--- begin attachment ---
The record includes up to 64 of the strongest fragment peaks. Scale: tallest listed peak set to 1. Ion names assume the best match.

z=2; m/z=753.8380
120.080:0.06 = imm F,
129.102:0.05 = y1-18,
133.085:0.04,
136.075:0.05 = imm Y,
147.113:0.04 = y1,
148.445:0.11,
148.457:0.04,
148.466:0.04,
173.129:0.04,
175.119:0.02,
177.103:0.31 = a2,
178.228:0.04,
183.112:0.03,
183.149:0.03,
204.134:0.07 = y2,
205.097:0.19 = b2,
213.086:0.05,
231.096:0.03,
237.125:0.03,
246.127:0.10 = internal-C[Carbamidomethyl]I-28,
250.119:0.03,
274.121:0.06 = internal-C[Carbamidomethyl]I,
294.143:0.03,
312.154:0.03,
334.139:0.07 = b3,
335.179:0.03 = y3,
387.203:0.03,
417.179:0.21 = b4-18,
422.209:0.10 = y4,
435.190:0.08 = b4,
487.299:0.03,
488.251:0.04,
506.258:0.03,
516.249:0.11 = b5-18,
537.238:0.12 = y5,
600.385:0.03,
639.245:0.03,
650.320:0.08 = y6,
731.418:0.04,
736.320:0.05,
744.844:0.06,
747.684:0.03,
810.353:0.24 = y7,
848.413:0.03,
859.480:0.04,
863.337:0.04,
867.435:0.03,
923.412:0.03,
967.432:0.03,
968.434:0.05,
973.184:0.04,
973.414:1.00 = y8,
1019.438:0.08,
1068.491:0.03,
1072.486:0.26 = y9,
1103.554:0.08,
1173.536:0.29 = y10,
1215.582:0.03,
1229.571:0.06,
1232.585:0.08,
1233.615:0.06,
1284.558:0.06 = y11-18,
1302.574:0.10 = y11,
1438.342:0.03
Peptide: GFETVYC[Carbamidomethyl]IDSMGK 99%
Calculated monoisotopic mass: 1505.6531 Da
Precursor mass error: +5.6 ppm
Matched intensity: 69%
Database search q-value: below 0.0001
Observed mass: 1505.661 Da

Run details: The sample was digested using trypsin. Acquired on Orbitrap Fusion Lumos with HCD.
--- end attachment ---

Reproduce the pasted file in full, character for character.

The record includes up to 64 of the strongest fragment peaks. Scale: tallest listed peak set to 1. Ion names assume the best match.

z=2; m/z=753.8380
120.080:0.06 = imm F,
129.102:0.05 = y1-18,
133.085:0.04,
136.075:0.05 = imm Y,
147.113:0.04 = y1,
148.445:0.11,
148.457:0.04,
148.466:0.04,
173.129:0.04,
175.119:0.02,
177.103:0.31 = a2,
178.228:0.04,
183.112:0.03,
183.149:0.03,
204.134:0.07 = y2,
205.097:0.19 = b2,
213.086:0.05,
231.096:0.03,
237.125:0.03,
246.127:0.10 = internal-C[Carbamidomethyl]I-28,
250.119:0.03,
274.121:0.06 = internal-C[Carbamidomethyl]I,
294.143:0.03,
312.154:0.03,
334.139:0.07 = b3,
335.179:0.03 = y3,
387.203:0.03,
417.179:0.21 = b4-18,
422.209:0.10 = y4,
435.190:0.08 = b4,
487.299:0.03,
488.251:0.04,
506.258:0.03,
516.249:0.11 = b5-18,
537.238:0.12 = y5,
600.385:0.03,
639.245:0.03,
650.320:0.08 = y6,
731.418:0.04,
736.320:0.05,
744.844:0.06,
747.684:0.03,
810.353:0.24 = y7,
848.413:0.03,
859.480:0.04,
863.337:0.04,
867.435:0.03,
923.412:0.03,
967.432:0.03,
968.434:0.05,
973.184:0.04,
973.414:1.00 = y8,
1019.438:0.08,
1068.491:0.03,
1072.486:0.26 = y9,
1103.554:0.08,
1173.536:0.29 = y10,
1215.582:0.03,
1229.571:0.06,
1232.585:0.08,
1233.615:0.06,
1284.558:0.06 = y11-18,
1302.574:0.10 = y11,
1438.342:0.03
Peptide: GFETVYC[Carbamidomethyl]IDSMGK 99%
Calculated monoisotopic mass: 1505.6531 Da
Precursor mass error: +5.6 ppm
Matched intensity: 69%
Database search q-value: below 0.0001
Observed mass: 1505.661 Da

Run details: The sample was digested using trypsin. Acquired on Orbitrap Fusion Lumos with HCD.